If the Obama administration had set out with the purpose of creating a permanently sluggish economy, it could not have done better than it has.

Entrepreneurs have to take risks to launch ventures that, if successful, create new jobs, but government rules and regulations discourage risk-taking. When risk-taking declines, we end up with a historically weak recovery and fewer new jobs than would otherwise have been created.  

Peter J. Wallison of the American Enterprise Institute attributes a lot of this refusal to take risks to Dodd-Frank but argues that yet another proposed Dodd-Frank-type regulation is going to repress entrepreneurship even more.  Wallison explains:

The new rules impose limits on incentive pay such as bonuses, and require that 60% of any incentive compensation be deferred for at least four years. Bonuses would also be subject to “claw back” by financial firms for up to seven years after being paid in the event of losses attributable to poor judgment or undue risk-taking by the recipient.

The best way to understand the effect of these proposals is to consider them in the context of the legal principle known as the “business judgment rule.” This rule holds that corporate boards of directors cannot be sued for a decision made with the best information available and in the good-faith belief that it was in the best interests of the corporation.

This is a judge-made rule long embodied in the common law and upheld by courts over many years. The underlying policy for the rule is clear: If directors are liable for suit any time they approve a corporate action, it will be difficult to get them to approve anything, and corporate risk-taking—as in mergers or other major transactions—will grind to a halt. To gain the protection of the rule, boards go to extraordinary lengths to be sure their decisions are adequately documented with approvals by independent experts.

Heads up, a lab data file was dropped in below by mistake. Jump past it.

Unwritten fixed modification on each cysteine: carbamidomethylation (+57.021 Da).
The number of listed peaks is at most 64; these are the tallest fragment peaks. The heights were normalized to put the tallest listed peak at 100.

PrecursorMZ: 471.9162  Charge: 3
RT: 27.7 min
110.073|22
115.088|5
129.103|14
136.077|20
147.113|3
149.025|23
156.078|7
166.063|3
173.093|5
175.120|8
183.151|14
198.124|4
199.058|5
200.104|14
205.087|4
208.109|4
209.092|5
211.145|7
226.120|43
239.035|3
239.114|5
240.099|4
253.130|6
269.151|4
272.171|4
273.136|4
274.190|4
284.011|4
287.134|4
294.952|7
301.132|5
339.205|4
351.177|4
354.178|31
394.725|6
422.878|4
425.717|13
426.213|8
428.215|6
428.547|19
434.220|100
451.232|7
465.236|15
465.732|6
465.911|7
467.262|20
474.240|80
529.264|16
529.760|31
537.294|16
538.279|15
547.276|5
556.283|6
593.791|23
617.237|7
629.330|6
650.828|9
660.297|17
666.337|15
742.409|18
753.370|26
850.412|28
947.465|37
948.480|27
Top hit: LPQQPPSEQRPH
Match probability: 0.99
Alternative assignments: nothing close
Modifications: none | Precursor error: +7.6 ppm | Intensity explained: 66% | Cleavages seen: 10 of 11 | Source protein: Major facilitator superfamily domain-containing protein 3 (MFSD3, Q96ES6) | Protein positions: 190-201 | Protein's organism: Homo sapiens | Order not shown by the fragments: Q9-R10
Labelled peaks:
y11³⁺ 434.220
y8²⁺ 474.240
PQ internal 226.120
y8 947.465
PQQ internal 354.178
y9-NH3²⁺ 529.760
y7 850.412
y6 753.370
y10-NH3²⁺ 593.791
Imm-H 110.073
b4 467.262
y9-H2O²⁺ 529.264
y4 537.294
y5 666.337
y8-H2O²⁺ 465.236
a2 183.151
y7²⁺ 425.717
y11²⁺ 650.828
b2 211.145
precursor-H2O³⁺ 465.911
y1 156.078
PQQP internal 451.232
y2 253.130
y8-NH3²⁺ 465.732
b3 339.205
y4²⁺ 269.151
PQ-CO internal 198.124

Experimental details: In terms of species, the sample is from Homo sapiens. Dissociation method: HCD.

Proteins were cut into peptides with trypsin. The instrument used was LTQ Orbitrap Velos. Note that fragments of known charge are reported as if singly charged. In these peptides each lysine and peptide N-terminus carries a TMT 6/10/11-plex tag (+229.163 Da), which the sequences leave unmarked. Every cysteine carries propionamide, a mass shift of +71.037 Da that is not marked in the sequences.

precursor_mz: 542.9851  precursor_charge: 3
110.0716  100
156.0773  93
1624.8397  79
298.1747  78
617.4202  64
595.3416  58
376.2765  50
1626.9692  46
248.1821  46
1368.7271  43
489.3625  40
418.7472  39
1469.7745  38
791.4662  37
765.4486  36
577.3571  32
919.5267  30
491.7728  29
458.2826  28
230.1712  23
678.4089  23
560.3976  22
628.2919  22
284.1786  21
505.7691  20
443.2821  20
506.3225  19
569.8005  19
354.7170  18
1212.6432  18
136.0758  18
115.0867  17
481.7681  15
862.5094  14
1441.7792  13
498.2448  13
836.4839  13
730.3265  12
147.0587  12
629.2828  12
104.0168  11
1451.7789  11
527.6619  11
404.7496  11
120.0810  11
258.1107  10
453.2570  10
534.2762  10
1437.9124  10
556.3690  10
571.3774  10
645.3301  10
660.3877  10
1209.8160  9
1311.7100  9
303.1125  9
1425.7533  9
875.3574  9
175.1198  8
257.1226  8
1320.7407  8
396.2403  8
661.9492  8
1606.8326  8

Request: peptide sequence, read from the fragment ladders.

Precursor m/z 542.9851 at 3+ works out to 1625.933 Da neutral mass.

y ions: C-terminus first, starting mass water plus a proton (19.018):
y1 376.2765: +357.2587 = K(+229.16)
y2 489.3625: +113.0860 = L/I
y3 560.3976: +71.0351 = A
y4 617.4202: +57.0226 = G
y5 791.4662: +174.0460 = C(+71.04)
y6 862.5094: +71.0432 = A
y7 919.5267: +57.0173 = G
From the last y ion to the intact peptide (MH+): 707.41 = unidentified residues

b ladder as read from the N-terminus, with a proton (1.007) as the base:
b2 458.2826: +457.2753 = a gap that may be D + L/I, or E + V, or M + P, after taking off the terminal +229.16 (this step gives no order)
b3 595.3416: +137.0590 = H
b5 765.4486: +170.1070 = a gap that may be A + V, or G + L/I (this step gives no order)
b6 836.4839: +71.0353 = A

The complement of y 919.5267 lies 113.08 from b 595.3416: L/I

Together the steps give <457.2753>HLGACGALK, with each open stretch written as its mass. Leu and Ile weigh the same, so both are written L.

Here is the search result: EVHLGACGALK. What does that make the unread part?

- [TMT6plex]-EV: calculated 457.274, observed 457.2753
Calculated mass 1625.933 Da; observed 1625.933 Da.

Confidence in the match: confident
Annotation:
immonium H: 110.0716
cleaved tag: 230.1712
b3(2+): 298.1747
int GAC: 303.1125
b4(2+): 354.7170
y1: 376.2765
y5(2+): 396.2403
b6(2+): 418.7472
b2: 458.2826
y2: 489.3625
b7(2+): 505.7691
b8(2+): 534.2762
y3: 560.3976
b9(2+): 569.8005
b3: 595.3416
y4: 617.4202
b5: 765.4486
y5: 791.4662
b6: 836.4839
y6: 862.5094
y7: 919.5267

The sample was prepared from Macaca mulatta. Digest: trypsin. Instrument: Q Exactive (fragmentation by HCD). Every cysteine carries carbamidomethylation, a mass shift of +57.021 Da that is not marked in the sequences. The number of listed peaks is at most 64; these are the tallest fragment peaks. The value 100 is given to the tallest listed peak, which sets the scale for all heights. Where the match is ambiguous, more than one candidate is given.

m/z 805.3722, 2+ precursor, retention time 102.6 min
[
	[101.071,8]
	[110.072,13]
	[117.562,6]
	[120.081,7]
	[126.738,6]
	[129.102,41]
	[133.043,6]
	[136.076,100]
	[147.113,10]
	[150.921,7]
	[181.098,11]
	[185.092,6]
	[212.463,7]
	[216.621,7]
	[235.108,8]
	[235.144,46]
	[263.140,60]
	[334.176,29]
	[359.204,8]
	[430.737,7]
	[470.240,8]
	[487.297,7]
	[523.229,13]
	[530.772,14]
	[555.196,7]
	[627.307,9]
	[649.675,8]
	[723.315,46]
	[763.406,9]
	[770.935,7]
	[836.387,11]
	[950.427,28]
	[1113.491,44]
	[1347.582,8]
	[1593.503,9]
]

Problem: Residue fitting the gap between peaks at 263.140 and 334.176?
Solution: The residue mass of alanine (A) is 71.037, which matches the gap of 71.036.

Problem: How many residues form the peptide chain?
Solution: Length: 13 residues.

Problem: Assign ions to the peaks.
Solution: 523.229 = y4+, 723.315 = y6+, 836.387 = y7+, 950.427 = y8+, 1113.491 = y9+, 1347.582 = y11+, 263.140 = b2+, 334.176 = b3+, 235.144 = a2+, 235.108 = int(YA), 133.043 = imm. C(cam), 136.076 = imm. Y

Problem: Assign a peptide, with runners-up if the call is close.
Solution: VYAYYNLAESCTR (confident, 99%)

The financial compensation rules now under consideration raise the same questions about risk-taking. For example, assume a bank officer is presented with a company’s application for a substantial loan for the construction of a new plant. The corporation is solvent, but the plant will be making a product that hasn’t been tested in the market. If the plant is built but the product fails to make the grade with consumers, the company could be in financial jeopardy.

Under the new rule, banks would probably turn down loans that could have created businesses and jobs. Just for the record, and this should not need to be said: We're not advocating that banks make shaky loans. But if bankers are afraid to make loans that incur risk, we are going to see entrepreneurial ventures becoming increasingly difficult to get off the ground. A certain level of risk taking is necessary for a capitalist society to flourish and create prosperity. Wallison explains how the current situation came about:

How did we get here? The answer is the widely adopted explanation for the 2008 financial crisis. Although there is a great deal of evidence that the government’s housing policies were at the root of the crisis, the 2008 subprime mortgage meltdown and ensuing recession were blamed on “excessive risk-taking” on Wall Street. This gave rise to Dodd-Frank and the notion—popular among academics and regulators—that compensation in American finance had contributed to the problem.

This theory of the housing bubble, argues Wallison, fails to take note of loan standards that deteriorated after the Department of Housing and Urban Development’s decreed “affordable housing” goals that led to granting loans to people who would have been denied loans under previous standards.

Loans that were clearly too risky were made–or maybe we should say that rather than being risky they were actually doomed to fail. But these loans were made so banks could be in compliance with HUD aspirations for home ownership, even if the facts on loan applications would have warned banks off if the government hadn't stepped in and thrown its weight around. Now the government is busy again. These new rules could mean that bankers might be unwilling to take even good risks, and that is a recipe for further economic stagnation.